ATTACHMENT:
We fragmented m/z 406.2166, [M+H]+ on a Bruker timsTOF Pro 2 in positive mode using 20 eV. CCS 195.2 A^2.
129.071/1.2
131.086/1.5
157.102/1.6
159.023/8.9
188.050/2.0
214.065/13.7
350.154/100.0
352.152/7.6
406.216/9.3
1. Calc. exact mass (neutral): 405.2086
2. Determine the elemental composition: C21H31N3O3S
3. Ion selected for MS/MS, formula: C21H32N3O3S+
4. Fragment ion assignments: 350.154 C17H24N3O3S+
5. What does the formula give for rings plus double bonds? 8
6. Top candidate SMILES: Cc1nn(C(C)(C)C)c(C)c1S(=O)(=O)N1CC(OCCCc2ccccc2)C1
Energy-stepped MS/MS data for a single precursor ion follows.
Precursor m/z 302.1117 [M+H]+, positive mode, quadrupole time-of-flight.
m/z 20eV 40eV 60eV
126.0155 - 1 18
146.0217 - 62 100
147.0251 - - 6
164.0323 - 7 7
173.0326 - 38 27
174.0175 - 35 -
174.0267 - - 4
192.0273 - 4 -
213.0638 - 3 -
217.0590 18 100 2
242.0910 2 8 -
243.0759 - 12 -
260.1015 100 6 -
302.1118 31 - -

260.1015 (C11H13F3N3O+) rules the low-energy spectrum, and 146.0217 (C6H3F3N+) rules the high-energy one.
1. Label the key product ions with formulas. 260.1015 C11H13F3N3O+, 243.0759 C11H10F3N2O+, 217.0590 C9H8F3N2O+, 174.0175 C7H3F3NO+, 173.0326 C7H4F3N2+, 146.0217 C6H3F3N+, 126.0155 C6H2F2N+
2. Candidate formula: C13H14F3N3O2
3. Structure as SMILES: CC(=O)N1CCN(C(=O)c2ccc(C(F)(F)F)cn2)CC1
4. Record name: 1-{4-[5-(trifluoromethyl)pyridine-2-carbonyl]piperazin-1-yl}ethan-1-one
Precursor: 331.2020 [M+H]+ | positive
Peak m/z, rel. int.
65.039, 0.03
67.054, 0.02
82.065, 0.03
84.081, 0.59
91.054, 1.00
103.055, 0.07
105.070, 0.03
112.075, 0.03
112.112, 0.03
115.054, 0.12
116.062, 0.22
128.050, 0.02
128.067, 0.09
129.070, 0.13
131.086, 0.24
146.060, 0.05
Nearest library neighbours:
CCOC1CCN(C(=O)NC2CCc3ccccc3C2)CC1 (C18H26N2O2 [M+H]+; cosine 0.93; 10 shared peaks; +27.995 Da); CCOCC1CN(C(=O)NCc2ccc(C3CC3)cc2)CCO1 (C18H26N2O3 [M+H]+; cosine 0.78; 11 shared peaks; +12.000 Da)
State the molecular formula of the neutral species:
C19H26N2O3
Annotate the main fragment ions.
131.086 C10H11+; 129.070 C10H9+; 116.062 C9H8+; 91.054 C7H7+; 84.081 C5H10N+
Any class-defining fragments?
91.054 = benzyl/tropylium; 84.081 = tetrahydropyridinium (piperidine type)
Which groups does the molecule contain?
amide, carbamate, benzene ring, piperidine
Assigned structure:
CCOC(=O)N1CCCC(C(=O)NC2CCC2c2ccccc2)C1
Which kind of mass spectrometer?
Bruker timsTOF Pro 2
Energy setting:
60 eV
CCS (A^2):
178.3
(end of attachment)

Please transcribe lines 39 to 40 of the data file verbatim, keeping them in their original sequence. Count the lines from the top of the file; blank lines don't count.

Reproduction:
Precursor: 331.2020 [M+H]+ | positive
Peak m/z, rel. int.